Some other forms of therapies believe that the major motive why individuals progress in therapy is because of the affirmative relationship between the client and the therapist. Therapists, who believe in the cognitive behavioural approach, focus on furnishing their client with self psychotherapy skills and therefore the client learns to be more independent. With these self counselling skills, the clients will automatically change as they have learnt how to think differently.

A vital aspect of thinking is based on facts. For example, in most cases, people upset themselves about things when, in fact the real situation is very different from what they actually think. If people knew the real fact then they would not waste as much time upsetting themselves.

The inductive method was adopted in the cognitive behavioural approach in order to encourage people to clearly distinguish assumptions and myths from practicalities and reality of life. This greatly helps individuals to admit the reality and thrust aside imaginary negative thoughts.

The cognitive behavioural approach is a joint effort between the client and the therapist. This is because the therapist's task is to teach, listen and learn whilst the client's task is to be able to express their concerns, and show a determination to absorb what they learn from the therapist. The therapist makes attempts to know more about the thoughts and feelings of the client and also plays a fundamental role in helping their clients achieve the targeted goals in life.

The client has to undertake homework in the form of implementing and putting into action the techniques and skills that they are taught during the therapy sessions. Without practising the skills and techniques, the clients will not be able to overcome their problem.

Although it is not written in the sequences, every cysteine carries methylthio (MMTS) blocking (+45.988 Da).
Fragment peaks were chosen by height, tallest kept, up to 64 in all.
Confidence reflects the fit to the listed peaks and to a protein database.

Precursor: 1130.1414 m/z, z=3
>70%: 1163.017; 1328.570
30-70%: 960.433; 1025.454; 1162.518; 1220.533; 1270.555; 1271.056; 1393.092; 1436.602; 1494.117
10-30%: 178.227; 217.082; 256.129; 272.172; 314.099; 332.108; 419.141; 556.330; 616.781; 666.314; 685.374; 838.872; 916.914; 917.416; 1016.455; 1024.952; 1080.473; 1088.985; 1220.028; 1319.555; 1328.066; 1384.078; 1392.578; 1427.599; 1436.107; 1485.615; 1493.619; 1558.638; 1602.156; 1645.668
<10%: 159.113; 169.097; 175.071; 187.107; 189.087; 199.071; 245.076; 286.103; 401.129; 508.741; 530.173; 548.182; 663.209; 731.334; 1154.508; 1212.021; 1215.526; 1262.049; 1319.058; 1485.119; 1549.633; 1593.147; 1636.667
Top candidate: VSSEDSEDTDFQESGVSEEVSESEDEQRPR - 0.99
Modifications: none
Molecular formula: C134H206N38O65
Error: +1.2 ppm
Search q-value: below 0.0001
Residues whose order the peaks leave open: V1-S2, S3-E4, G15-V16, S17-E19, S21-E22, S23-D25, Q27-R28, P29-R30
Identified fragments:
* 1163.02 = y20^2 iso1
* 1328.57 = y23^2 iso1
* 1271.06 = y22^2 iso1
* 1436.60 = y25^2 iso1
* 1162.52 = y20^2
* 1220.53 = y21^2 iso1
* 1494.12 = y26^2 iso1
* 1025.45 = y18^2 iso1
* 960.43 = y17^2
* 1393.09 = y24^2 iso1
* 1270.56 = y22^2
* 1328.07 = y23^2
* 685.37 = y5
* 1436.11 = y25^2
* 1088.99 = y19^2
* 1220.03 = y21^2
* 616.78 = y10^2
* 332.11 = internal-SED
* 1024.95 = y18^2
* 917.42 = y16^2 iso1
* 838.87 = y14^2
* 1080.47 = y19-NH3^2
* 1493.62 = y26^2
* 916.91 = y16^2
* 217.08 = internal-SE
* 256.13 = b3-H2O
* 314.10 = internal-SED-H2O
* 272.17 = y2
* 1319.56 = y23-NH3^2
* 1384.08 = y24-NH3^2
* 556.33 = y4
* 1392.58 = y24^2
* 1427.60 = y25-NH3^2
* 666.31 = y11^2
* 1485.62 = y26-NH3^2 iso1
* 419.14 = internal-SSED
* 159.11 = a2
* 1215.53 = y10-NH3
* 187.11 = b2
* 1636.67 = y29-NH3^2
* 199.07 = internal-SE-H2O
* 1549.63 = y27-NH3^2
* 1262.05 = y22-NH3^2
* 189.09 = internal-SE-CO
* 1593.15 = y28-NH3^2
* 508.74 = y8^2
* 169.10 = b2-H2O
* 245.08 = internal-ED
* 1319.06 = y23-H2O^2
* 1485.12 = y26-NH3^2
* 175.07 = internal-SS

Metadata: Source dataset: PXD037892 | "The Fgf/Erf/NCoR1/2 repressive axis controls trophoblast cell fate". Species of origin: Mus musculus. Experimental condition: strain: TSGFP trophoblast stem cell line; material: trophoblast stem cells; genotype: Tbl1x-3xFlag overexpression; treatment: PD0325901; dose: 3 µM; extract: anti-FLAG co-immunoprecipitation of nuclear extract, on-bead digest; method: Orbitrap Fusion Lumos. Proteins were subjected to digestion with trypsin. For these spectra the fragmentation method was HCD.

As this approach is a directive and structured approach to counselling then a specific agenda is set out for each and every session. The techniques taught are aligned with the client's goals. Therapists do not tell their clients what their goals should be or what they should stand for. The approach is directive in a manner that it demonstrates to the clients how to behave and think in ways to achieve what they are fond of getting.

There are many ways in which the cognitive behavioural approach differs from other forms of counselling. Sandburg, (2004) said that the cognitive behavioural approach primarily differs from other forms of counselling in terms of emphasis on understanding, identifying and changing the underlying attitude about one selves thinking and thoughts. In cognitive behaviour therapy the initial approaches emphasize on behavioural features of coping (e.g. leaving or avoiding the situation and interruption etc) instead of 'thinking' one's way out of a situation.

The person-centred therapy differs from the cognitive behavioural approach to counselling as this is an approach that focuses on putting much of the treatment responsibility on the client while the therapist takes a non-directive role. It is greatly associated with the objective of human potential movement, as it defines human nature to be inherently good. Person-centred therapy emphasizes that human behaviour is inspired by a drive to fulfil ones goals.

Person-centred therapy focuses on a person's strength rather than their weakness. In this case the therapist tries to create a room between real self and ideal self. This created room helps the client discover a further understanding of who they are and also develop a greater self-worth esteem which results in increased capacity to experience and articulate feelings at the time they occur.